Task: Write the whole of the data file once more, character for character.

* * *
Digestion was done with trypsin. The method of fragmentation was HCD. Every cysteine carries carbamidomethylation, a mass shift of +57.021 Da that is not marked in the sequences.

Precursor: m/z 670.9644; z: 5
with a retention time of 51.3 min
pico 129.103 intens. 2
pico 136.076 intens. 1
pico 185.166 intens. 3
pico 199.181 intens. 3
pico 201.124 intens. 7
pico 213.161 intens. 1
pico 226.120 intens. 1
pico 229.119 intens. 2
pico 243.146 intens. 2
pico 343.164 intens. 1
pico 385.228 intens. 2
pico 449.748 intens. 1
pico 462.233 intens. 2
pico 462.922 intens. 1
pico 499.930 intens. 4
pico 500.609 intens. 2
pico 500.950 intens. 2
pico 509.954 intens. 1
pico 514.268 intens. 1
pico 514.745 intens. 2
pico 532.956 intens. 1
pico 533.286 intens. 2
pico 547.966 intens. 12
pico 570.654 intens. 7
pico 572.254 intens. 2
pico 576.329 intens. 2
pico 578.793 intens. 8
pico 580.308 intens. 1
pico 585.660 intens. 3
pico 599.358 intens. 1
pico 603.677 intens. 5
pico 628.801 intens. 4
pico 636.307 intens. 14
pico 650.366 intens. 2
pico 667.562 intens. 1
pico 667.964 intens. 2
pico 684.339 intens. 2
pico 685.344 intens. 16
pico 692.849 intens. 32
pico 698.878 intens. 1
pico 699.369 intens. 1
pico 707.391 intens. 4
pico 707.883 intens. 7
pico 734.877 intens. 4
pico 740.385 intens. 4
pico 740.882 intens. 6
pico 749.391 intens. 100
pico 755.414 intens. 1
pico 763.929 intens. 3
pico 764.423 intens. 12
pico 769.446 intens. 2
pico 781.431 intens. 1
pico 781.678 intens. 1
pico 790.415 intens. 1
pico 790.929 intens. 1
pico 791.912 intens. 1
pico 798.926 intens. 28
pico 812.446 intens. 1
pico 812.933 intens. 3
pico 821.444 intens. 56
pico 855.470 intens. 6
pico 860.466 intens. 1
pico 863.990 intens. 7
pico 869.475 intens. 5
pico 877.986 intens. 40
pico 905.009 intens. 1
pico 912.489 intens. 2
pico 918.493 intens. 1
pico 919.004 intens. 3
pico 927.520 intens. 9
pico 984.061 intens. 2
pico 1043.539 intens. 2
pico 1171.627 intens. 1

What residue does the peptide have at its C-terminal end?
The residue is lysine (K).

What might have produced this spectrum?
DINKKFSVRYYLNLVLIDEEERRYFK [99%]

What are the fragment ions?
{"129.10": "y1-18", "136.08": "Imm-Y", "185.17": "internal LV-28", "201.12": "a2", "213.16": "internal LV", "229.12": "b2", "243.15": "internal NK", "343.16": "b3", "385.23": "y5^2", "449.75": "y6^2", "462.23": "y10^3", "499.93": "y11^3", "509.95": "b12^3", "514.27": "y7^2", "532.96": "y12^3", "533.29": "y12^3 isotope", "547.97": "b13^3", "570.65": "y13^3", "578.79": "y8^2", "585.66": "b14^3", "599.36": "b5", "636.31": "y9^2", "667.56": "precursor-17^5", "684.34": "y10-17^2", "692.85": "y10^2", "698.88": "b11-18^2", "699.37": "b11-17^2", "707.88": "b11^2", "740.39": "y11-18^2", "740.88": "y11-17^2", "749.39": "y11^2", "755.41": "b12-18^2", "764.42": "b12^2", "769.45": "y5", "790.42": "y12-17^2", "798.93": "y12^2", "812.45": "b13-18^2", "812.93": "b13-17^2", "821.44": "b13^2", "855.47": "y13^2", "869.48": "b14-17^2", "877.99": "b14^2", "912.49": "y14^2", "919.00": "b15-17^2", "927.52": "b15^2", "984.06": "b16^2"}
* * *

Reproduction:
Digestion was done with trypsin. The method of fragmentation was HCD. Every cysteine carries carbamidomethylation, a mass shift of +57.021 Da that is not marked in the sequences.

Precursor: m/z 670.9644; z: 5
with a retention time of 51.3 min
pico 129.103 intens. 2
pico 136.076 intens. 1
pico 185.166 intens. 3
pico 199.181 intens. 3
pico 201.124 intens. 7
pico 213.161 intens. 1
pico 226.120 intens. 1
pico 229.119 intens. 2
pico 243.146 intens. 2
pico 343.164 intens. 1
pico 385.228 intens. 2
pico 449.748 intens. 1
pico 462.233 intens. 2
pico 462.922 intens. 1
pico 499.930 intens. 4
pico 500.609 intens. 2
pico 500.950 intens. 2
pico 509.954 intens. 1
pico 514.268 intens. 1
pico 514.745 intens. 2
pico 532.956 intens. 1
pico 533.286 intens. 2
pico 547.966 intens. 12
pico 570.654 intens. 7
pico 572.254 intens. 2
pico 576.329 intens. 2
pico 578.793 intens. 8
pico 580.308 intens. 1
pico 585.660 intens. 3
pico 599.358 intens. 1
pico 603.677 intens. 5
pico 628.801 intens. 4
pico 636.307 intens. 14
pico 650.366 intens. 2
pico 667.562 intens. 1
pico 667.964 intens. 2
pico 684.339 intens. 2
pico 685.344 intens. 16
pico 692.849 intens. 32
pico 698.878 intens. 1
pico 699.369 intens. 1
pico 707.391 intens. 4
pico 707.883 intens. 7
pico 734.877 intens. 4
pico 740.385 intens. 4
pico 740.882 intens. 6
pico 749.391 intens. 100
pico 755.414 intens. 1
pico 763.929 intens. 3
pico 764.423 intens. 12
pico 769.446 intens. 2
pico 781.431 intens. 1
pico 781.678 intens. 1
pico 790.415 intens. 1
pico 790.929 intens. 1
pico 791.912 intens. 1
pico 798.926 intens. 28
pico 812.446 intens. 1
pico 812.933 intens. 3
pico 821.444 intens. 56
pico 855.470 intens. 6
pico 860.466 intens. 1
pico 863.990 intens. 7
pico 869.475 intens. 5
pico 877.986 intens. 40
pico 905.009 intens. 1
pico 912.489 intens. 2
pico 918.493 intens. 1
pico 919.004 intens. 3
pico 927.520 intens. 9
pico 984.061 intens. 2
pico 1043.539 intens. 2
pico 1171.627 intens. 1

What residue does the peptide have at its C-terminal end?
The residue is lysine (K).

What might have produced this spectrum?
DINKKFSVRYYLNLVLIDEEERRYFK [99%]

What are the fragment ions?
{"129.10": "y1-18", "136.08": "Imm-Y", "185.17": "internal LV-28", "201.12": "a2", "213.16": "internal LV", "229.12": "b2", "243.15": "internal NK", "343.16": "b3", "385.23": "y5^2", "449.75": "y6^2", "462.23": "y10^3", "499.93": "y11^3", "509.95": "b12^3", "514.27": "y7^2", "532.96": "y12^3", "533.29": "y12^3 isotope", "547.97": "b13^3", "570.65": "y13^3", "578.79": "y8^2", "585.66": "b14^3", "599.36": "b5", "636.31": "y9^2", "667.56": "precursor-17^5", "684.34": "y10-17^2", "692.85": "y10^2", "698.88": "b11-18^2", "699.37": "b11-17^2", "707.88": "b11^2", "740.39": "y11-18^2", "740.88": "y11-17^2", "749.39": "y11^2", "755.41": "b12-18^2", "764.42": "b12^2", "769.45": "y5", "790.42": "y12-17^2", "798.93": "y12^2", "812.45": "b13-18^2", "812.93": "b13-17^2", "821.44": "b13^2", "855.47": "y13^2", "869.48": "b14-17^2", "877.99": "b14^2", "912.49": "y14^2", "919.00": "b15-17^2", "927.52": "b15^2", "984.06": "b16^2"}